My seniors have been asking me a lot of questions about how I decided on college, so I thought I’d write about it here.
Some advice: Just make sure you will be happy.
It was April of 2005 and the new baby blue knee-high Uggs had just come out. After waiting patiently for three weeks on the Nordstrom waiting list, they were finally mine. The next day I was leaving for New York, and I needed those Uggs to complete my overly thought out look for Admitted Students Day. That blue really complimented those hideously bright retro flowers that dotted my Lucky Jeans zip up hoodie. Tying it all together was a faded pair of Seven For All Mankind flares. (Skinny jeans were not a thing yet- I was the first of my friends to buy a pair just one year later). This, I thought, was how I should represent myself at NYU.
Not even 24 hours later, my head was between my Seven for All Mankind knees, snot flooding out of my nose, weird noises coming from my throat and my mom was rushing around Washington Square Park looking for a paper bag. I was having a full-on panic attack on a normal Wednesday afternoon. Students swarmed me as I rocked back and forth crazily on that wooden bench. Although thinking back on it, I probably fit right in with all the characters in Washington Square.
I remember the thoughts: “Can I really go here? Am I nearly cool enough to be an NYU student? Adam Horne totally fits in here, but I don’t. I should have worn my Converse, not my Uggs. Adam Horne always wears Converse! How can I leave my parents? Where’s my mom? WHAT IS HAPPENING?!”
Fast forward a few weeks and I’m sitting in Mr. Rigler’s Senior English class at Deerfield High School. It’s April 30th, one day before all our college decisions needed to be made. Unexpectedly the two nice ladies from the College Resource Center interrupt our class and hand each of us a piece of paper. I looked down at the glaring list of thirteen schools I applied to, and my admissions status at each. Through a muffled haze of anxiety and my audible heartbeat, I vaguely hear the ladies instruct us to circle our choice destinations for next year. The room is spinning and it’s happening again. I see the tears, feel the snot, and I can only see six letters on the page: U, S, C, and N, Y, U.
Mr. Rigler (very conspicuously) shuffles over to my desk and tends to my erratic behavior. I ask if I can call my mom and he ushers me into his office to use his desk phone. “Mom…I had to make a choice. They made me. I circled NYU?” Clearly the emotional apple doesn’t fall far from the tree, because my mom is crying on the other end of the phone. “Honey! I’m so proud of you!”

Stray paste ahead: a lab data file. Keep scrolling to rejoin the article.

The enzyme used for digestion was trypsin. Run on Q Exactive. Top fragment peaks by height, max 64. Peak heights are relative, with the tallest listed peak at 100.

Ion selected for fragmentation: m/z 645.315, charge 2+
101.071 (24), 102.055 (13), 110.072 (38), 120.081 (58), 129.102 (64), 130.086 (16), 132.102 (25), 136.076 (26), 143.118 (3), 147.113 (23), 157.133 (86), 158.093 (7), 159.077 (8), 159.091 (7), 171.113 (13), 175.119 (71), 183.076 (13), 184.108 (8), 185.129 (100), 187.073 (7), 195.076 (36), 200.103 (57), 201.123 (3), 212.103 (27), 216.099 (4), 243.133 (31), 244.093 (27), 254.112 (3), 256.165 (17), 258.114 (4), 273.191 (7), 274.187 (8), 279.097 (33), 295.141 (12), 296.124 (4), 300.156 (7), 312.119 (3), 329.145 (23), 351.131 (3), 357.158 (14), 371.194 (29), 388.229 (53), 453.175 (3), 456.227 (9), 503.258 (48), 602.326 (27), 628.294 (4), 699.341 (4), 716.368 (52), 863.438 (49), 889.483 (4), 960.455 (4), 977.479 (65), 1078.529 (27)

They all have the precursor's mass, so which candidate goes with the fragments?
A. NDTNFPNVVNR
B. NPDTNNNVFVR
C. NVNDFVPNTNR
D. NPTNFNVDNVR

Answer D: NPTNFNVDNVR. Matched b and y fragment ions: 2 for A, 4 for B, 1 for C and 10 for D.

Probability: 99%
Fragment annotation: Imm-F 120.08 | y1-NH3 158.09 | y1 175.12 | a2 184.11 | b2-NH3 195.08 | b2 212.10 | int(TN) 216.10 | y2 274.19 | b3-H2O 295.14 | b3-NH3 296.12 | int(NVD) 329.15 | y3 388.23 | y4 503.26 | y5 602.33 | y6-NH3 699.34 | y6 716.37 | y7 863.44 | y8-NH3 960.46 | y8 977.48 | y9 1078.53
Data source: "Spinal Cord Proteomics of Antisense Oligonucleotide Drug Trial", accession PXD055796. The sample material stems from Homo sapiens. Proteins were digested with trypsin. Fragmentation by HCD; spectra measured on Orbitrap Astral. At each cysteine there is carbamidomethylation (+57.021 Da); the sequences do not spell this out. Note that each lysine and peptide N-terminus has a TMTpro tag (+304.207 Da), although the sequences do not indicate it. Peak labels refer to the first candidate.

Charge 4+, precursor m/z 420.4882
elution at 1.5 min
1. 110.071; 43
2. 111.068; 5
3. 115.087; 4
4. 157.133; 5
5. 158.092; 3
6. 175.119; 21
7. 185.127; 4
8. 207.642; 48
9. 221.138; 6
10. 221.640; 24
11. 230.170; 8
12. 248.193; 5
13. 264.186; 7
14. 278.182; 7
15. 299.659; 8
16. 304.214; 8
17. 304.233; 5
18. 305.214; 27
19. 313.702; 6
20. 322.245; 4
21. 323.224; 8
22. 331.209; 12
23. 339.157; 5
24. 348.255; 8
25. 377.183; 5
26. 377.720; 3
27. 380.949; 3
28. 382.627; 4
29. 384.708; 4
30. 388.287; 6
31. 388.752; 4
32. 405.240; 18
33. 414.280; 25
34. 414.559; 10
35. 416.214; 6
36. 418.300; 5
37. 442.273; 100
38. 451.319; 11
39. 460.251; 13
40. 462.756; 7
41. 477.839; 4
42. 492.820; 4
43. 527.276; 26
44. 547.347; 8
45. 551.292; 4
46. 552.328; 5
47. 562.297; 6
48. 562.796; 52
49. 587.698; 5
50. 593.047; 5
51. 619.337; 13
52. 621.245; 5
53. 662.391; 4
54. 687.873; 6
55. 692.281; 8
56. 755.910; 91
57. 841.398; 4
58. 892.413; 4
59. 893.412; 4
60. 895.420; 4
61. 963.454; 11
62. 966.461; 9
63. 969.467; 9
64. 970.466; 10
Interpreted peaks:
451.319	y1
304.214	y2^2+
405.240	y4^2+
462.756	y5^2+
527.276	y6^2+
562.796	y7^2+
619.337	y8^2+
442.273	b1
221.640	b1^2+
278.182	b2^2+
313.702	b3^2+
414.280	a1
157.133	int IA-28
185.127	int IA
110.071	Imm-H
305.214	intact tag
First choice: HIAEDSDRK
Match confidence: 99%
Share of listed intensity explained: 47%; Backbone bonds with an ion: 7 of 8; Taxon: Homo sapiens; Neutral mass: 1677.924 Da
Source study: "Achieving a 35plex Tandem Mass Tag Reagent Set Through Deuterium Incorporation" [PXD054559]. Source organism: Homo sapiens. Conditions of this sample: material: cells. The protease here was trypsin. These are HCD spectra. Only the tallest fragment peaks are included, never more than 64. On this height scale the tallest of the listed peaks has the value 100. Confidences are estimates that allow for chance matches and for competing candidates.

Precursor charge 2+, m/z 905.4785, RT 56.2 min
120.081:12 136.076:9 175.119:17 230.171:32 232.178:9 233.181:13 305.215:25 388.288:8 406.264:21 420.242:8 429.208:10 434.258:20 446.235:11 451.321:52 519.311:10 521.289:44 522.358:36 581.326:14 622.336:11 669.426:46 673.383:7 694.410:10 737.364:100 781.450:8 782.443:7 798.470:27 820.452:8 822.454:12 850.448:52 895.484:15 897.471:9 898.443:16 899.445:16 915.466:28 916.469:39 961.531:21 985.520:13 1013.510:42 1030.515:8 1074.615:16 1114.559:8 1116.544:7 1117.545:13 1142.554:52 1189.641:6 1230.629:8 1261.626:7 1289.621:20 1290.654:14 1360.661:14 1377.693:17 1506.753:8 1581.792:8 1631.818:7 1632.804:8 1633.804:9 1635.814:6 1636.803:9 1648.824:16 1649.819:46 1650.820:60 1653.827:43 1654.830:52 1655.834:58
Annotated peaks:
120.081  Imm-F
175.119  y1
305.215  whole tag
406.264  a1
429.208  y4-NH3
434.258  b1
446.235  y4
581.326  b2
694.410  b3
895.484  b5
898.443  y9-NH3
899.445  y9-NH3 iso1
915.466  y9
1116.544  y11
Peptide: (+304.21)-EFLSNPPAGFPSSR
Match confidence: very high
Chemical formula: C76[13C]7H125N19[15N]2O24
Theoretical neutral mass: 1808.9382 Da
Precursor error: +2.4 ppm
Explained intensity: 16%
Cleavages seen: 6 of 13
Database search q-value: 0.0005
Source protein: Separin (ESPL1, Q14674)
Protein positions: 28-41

The rest of that day is a blur. I honestly don’t remember anything until I arrived home to see both my parents and my brother donning their respective NYU Mom, Dad, and Brother sweatshirts in quintessential awkwardfamilyphoto.com-like style. I walk upstairs and see the picture of me when I got accepted to NYU on Spring Break (obviously crying), and a plethora of NYU apparel and car decals sprawled across my bed. This was confusing. How did they buy all this stuff in Deerfield in the last six hours?
“Remember when I went looking for that paper bag, Jess?” I nod my head. “Well, I also popped into the NYU bookstore and bought the entire back wall of purple stuff.” I was still confused. At the time of Admitted Students Day, I had no idea where I wanted to go to school and USC was just as much a possibility, if not more. My mom told me that a strong reaction is a good reaction, no matter how gross or messy mine was.
In that moment, I knew I had made the right decision; not because it was an elite university, not because the students dressed cool, and not because I never thought I’d get in, but because it felt right for my future.
I could see myself happy in New York City, away from the Greek Life, close to the Met and Central Park, meeting people from all over the world, and dipping my Converse-clad feet in the Washington Square fountain. In that moment, the prospect of happiness was really all that mattered. Tears (and snot) ensued. Again.
I grew up in the North Shore and while it seems like forever ago, it was only (a little more than) a decade ago that I was applying to college. The pressure we all felt to apply to the best colleges, and go to the best ones we got into often seemed insurmountable. Yes, I ended up going to a prestigious school, but I cannot stress how tiny of a factor that played in my decision.
You seniors who choose to go to college next year will be eating, breathing, sleeping, and walking in the same place for the next four years. If I could only give one piece of advice: just make sure you will be happiest self, and not only proud to say your school out loud, but your own name as well.